Beyond Colons: Towards subtitles as sites for ponderous prolixity (>600 papers with “Beyond X: Towards Y” in title)

Equivocation by punctuation: (Re)imagining parentheses and un/certain slashes

Originally tweeted by @dingemansemark@scholar.social (@DingemanseMark) on March 13, 2021.

The sound of rain, softly falling (Tucker Childs, 1948-2021)

News just reached me that we have lost a dear colleague and one of the people responsible for introducing the world of linguistics to African ideophones: George Tucker Childs, 1948-2021.

Tucker was a cheerful presence in the field of African linguistics and a towering figure in the subfield that he and I had in common, ideophone studies. His groundbreaking PhD dissertation on Kisi in 1988 was chock-full of these sparkling words evocative of sensory imagery, and the topic would never lose his interest. He was one of the pioneers of the sociolinguistic study of ideophones and his 1994 review of African ideophones remains one of the most cited chapters of a famed volume on Sound Symbolism. One of his last academic publications was a chapter in the 2019 proceedings of an international workshop on ideophones in which he, characteristically, combined acute fieldwork-based observations with perceptive questions for future research.

We met several times over the years and corresponded quite a bit, sometimes about new work, sometimes about the future of African linguistics and how to ensure better representation of its diversity. “This is an issue I wrestle with all the time, how best to encourage young [authors], especially African, to submit”, he wrote to me in his capacity as the editor of one of the specialist journals in the field. In Tucker we have lost an adventurous colleague driven by a sense of wonder and by a passion for the documentation and revitalization of endangered languages.

Tucker’s emails often started with a salutation that included a description of his location and the weather conditions — which, when they came from Portland, often meant rain. I enclose a rendition by artist Joanna Taylor of an evocative Kisi ideophone that appears in Tucker’s PhD thesis: bíààà ‘the sound of rain, softly falling’. Words are a poor substitute for human contact, but I wish his loved ones the serenity evoked by the sound of nourishing rain.

Note: If you want to write your condolences or share your memories of Tucker, his family set up a special website here.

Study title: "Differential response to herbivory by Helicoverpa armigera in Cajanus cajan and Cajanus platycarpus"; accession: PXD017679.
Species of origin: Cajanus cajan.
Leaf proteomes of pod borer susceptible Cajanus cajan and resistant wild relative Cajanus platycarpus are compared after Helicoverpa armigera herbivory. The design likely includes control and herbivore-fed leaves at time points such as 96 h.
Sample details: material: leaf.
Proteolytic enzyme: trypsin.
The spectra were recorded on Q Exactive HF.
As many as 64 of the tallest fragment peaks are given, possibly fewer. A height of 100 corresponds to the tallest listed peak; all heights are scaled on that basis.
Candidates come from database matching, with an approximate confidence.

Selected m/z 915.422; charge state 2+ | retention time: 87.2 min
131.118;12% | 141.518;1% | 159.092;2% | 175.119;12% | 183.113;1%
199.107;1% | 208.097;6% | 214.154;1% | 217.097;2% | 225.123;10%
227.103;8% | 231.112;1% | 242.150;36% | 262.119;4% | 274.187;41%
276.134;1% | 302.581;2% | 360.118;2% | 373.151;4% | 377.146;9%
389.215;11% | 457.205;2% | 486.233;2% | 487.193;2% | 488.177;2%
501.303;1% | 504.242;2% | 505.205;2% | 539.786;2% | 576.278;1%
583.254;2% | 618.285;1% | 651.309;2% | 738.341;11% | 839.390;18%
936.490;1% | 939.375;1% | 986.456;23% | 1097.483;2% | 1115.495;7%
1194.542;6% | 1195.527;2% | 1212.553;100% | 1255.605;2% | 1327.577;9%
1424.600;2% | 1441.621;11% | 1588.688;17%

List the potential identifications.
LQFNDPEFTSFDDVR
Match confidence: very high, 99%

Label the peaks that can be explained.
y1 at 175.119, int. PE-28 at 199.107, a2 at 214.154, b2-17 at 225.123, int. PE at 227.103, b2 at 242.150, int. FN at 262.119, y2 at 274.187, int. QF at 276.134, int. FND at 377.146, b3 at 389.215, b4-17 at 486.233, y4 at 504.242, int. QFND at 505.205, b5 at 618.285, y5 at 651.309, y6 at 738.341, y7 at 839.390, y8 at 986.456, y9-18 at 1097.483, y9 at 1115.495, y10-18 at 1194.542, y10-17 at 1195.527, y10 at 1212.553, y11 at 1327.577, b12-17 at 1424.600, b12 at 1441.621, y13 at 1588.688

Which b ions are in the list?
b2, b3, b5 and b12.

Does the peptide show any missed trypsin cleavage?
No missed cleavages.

Bibliography of Tucker Child’s ideophone-related publications (see Google Scholar)

  • Childs, G. Tucker. 1988a. The phonology and morphology of Kisi. University of California, Berkeley. (PhD dissertation.)
  • Childs, G. Tucker. 1988b. The phonology of Kisi ideophones. Journal of African Languages and Linguistics 10(2). 165–190. (doi:10.1515/jall.1988.10.2.165)
  • Childs, G. Tucker. 1989. Where do ideophones come from? Studies in the Linguistic Sciences 19(2). 55–76.
  • Childs, G. Tucker. 1994a. African Ideophones. In Hinton, Leanne & Nichols, Johanna & Ohala, John J. (eds.), Sound Symbolism, 178–204. Cambridge: Cambridge University Press.
  • Childs, G. Tucker. 1994b. Expressiveness in contact situations: the fate of African ideophones. Journal of Pidgin and Creole languages 9(2). 257–282.
  • Childs, G. Tucker. 1996. Where have all the ideophones gone? The death of a word category in Zulu. Toronto Working Papers in Linguistics 15. 81–103.
  • Childs, G. Tucker. 2001. Research on Ideophones, Whither Hence? The Need for a Social Theory of Ideophones. In Voeltz, F. K. Erhard & Kilian-Hatz, Christa (eds.), Ideophones, 63–73. Amsterdam: John Benjamins.
  • Childs, G. Tucker. 2003. An Introduction to African Languages. Amsterdam: John Benjamins.
  • Childs, G. Tucker. 2014. Constraints on violating constraints: How languages reconcile the twin dicta of “Be different” and “Be recognizably language.” Pragmatics and Society 5(3). 341–354. (doi:10.1075/ps.5.3.02chi)
  • Childs, G. Tucker. 2018. Forty-plus years before the mast: My experiences as a field linguist. In Sarvasy, Hannah & Forker, Diana (eds.), Word Hunters: Field linguists on fieldwork. John Benjamins Publishing Company.
  • Childs, G. Tucker. 2019. Ideophones as a measure of multilingualism. In Akita, Kimi & Pardeshi, Prashant (eds.), Iconicity in Language and Literature, vol. 16, 303–322. Amsterdam: John Benjamins Publishing Company. (doi:10.1075/ill.16.13tuc)

APA but without auto-sorting of in-text citations: easy CSL fix

For better or worse, APA is one of the most widely used citation styles in the cognitive sciences. One aspect of it that always bugs me is that it prescribes alphabetical sorting of in-text citations. I’m not talking about the bibliography; of course that should be alphabetical. I’m talking about the order of names when you cite multiple sources in one citation statement, as in “(Harris 1952; Chomsky 1957)” — or, as APA would have it, “(Chomsky 1957; Harris 1952)”.

My own strong preference is to have the order determined by priority and relevance. For instance, if I were writing about transformations in early generative syntax, I might want to cite both Chomsky and Harris, but I feel it would be useful to cite them in chronological order. Of course if I wanted to highlight Chomsky’s original contributions I could also do sth. like “(Chomsky 1957; and see Harris 1952 for a precursor)” — but the point is, in neither case would I want the ordering to be determined by a meaningless style prescription. The order of in-text citations is meaningful.

Now, if you’re using Zotero like me, you can already manually drag citations in any order you want. But still the APA default will hit you every now and then. Fortunately, this is really easy to fix in the CSL style, so I’m using a version of APA in which this is fixed. You can use my file, which is based on APA 7, currently the latest version.